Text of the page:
A new certification focused on the energy usage of U.S. Passive House projects will also help raise public awareness of the benefits of the stringent building system.
The new PHIUS+ certification system combines elements of the Passive House standard and the HERS index energy-efficiency rating. The Illinois-based Passive House Institute U.S. (PHIUS) recently partnered with RESNET to offer the enhanced certification.
By translating Passive House efficiencies into existing U.S. metrics such as the HERS rating, the organization hopes to make the European building system more accessible and understandable to mainstream consumers, says Mike Knezovich, PHIUS communications director.
The industry-recognized HERS rating can help projects qualify for financial incentives more than a Passive House certification alone can, he says. For example, utility companies and local and federal government agencies offer incentives, rebates, and grants for energy-efficient construction that are often tied to a home’s HERS rating. Buildings that meet the Passive House standard can have HERS ratings in the single digits, Knezovich says.
The enhanced certification also is expected to help Passive House buyers more easily qualify for higher appraisals and energy-efficient mortgage loans. “It’s making Passive Houses more marketable and more sellable,” Knezovich says. The new standard also will help to make Passive House buildings more compatible with other green building programs that use the HERS index.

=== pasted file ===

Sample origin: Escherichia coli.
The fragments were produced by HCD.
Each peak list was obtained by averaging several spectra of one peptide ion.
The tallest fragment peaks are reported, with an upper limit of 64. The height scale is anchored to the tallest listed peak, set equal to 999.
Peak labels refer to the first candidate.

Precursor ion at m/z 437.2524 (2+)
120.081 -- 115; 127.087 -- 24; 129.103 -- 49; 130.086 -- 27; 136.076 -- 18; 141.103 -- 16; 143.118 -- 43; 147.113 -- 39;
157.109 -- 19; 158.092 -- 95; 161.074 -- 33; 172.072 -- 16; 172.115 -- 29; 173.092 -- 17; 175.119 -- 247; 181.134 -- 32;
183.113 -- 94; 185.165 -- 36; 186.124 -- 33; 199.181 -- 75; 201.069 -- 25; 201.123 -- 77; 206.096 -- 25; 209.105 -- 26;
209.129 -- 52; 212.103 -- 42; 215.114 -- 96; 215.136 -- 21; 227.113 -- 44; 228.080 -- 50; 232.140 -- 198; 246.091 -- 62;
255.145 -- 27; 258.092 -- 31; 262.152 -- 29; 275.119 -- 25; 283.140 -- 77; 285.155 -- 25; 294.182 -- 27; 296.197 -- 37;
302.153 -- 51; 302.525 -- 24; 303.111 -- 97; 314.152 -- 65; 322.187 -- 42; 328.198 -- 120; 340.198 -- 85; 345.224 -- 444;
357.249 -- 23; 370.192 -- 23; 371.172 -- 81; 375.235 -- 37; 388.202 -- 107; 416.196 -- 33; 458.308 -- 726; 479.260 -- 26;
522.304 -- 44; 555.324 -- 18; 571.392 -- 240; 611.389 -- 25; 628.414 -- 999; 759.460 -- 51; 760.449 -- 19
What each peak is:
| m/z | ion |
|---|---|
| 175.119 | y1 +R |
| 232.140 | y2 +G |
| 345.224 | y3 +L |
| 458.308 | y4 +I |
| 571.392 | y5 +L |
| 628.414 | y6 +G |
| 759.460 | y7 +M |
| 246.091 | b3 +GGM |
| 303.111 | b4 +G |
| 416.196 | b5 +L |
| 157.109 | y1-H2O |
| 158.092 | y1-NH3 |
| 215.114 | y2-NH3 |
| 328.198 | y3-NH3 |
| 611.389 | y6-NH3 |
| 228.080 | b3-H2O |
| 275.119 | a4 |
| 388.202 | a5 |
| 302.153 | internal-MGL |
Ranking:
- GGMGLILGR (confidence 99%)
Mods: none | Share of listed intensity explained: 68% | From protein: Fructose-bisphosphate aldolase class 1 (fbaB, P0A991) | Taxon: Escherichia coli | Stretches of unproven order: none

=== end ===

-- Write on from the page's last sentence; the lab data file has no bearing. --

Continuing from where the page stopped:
“By harmonizing our standards with RESNET—one of the most respected standards organizations in the country—we expect Passive House to vault into the mainstream, where it belongs,” says Katrin Klingenberg, PHIUS executive director.
The announcement of the new certification follows a recent rift between the Germany-based Passive House Institute and PHIUS, which ended their relationship in August. Knezovich says part of the fallout was because the European group took issue with the idea of partnering with RESNET and other U.S. building industry organizations. Some hard-core Passive House enthusiasts voiced concern that pushing the movement to the mainstream might take away its cachet.
“This was a thing they were completely against, but we saw it as a necessary step in this market and this culture,” he says. “We are going from appealing only to early adopters to bringing this to the mass market, and a whole lot of people want that to happen.”
In addition to holding multiple sessions to train RESNET raters in its new certification, the U.S. organization is also working on initiatives with other groups, including the USGBC and the Earth Advantage Institute, Knezovich says.
“The bottom line on all this is to get Passive House away from a cult-like thing that cannot be touched,” he says. “Let’s really show how it’s something people can do right now to save energy.”
Jennifer Goodman is Senior Editor of EcoHome.